Senior Resources in Benzie County is committing to the community they serve in new ways. The Gathering Place is working with Taste the Local Difference to improve mealtime at their center. Thanks to funds from the Building Healthy Communities grant, this partnership is catering meals to meet nutritional needs of older adults while simultaneously incorporating more fresh, local produce into meal time.
Are you ready to experience a culinary adventure like no other and enjoy fresh produce created in the backyard of northern Michigan? TC Community Garden is hosting a series of local dinners this Summer that will give you the opportunity to enjoy a communal dinner with friends in a community garden, enjoy produce that is grown by community members, and take a garden tour!
Did you know that May is National Asparagus month? If you are anything like me, you can’t wait for the first asparagus spears to start nudging their way through the soil. It is one of the first Spring vegetables to be harvested and a kick-off to the growing season in Northern Michigan.
I personally think it is not only important for us to use as much locally produced food and products as possible, but we also have a responsibility to be good partners with all food businesses in the area. It helps elevate the whole industry in a way that benefits us beyond dollars. Eating local should be looked at as the norm, not the exception.
When we re-opened Harvest in its new location in 2017, we also added a liquor license and one of our first priorities was to source beer and cider from local producers. That led to the idea of having a beer brewed specifically for us. It only made sense that we would take the idea as far as we could by then brewing the beer with local malt and hops. Because of the amazing relationships in the food and brewing community in Traverse City this was not a tall order. Working with Earthen Ales, Great Lakes Malting, and Michigan Hop Alliance we were able to brew a beer that is almost entirely made out of locally sourced ingredients, aptly named Local Shade of Pale. It’s really amazing to think of how far and fast the brewing culture has come in just a few short years. We feel so fortunate to not only enjoy the work of these great folks but also to be able to collaborate with them to create something that exemplifies our common goals.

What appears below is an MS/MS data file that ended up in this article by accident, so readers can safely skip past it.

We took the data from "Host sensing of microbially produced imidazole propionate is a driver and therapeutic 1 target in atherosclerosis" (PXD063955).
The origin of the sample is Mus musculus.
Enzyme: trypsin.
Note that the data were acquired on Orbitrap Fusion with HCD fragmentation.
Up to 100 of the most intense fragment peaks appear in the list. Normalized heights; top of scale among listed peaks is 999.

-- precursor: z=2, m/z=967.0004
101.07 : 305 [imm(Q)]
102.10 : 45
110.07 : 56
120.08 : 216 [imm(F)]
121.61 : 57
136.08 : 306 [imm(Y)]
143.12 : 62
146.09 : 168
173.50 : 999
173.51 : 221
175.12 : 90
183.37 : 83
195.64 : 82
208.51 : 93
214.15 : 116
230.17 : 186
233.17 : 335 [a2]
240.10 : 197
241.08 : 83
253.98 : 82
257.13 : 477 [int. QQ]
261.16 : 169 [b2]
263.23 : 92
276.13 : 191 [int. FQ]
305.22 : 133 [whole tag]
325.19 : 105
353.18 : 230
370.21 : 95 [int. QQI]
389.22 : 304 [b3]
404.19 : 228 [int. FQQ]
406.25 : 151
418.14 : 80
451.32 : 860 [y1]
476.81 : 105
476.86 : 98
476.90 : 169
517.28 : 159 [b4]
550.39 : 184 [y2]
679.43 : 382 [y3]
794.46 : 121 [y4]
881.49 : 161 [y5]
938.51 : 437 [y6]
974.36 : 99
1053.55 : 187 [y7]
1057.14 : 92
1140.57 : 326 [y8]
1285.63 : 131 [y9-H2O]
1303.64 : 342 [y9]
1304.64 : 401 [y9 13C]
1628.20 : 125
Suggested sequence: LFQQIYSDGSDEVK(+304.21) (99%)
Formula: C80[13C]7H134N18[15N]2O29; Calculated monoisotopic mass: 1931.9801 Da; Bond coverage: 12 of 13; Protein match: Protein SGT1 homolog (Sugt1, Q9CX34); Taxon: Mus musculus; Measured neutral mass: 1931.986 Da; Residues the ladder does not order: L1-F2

Q&A with our Partners
Michigan Hop Alliance
Brian Tennis, Founder
Established: Michigan Hop Alliance was started 7 years ago as a way for hop farmers to work together to bring their hops to the brewing community as economically as possible. New Mission Organics was started 13 years ago, and has been growing hops for 10 years. New Mission Organics was the original farm name.
What makes Northern Michigan hops unique and great?
The 45th Parallel has historically been the sweet spot for growing hops, both in the Northern and Southern Hemisphere. We have the perfect climate, including soil, water, heat, and day lengths, to be able to grow a world-class product. We are also lucky to be able to work with some of the best farmers in Michigan, and can leverage their knowledge and expertise to our overall farming operation.
What does it mean to you to be involved in brewing a beer for a local restaurant with local brewers and local malt providers with your local hops?
We have been growing hops for nearly a decade, and have sold over a million pounds of hops over the years, but there is still something that is so very special and rewarding as tasting a beer that was made from hops that you had a hand in. To me, that excitement never gets old. These brewers and restaurateurs are not just accounts, but my friends, and I share their passion. My very first commercial sale was to Short’s Brewing Company and was used in a harvest ale called Kind Ale. I still remember the very first time I saw our hopyard name up on the chalkboard in Bellaire and the rush I had from tasting that beer. That proud moment doesn’t leave you.
Great Lakes Malting Company
Jeff Malkiewicz, President & Co-Founder
Established: Great Lakes Malting Company has been crafting great malt from the Great Lakes since 2016, with the mission of producing the finest malts right here in Traverse City and connecting breweries and distilleries to the region with locally-grown and processed ingredients.
Why do you believe in locally sourcing barley?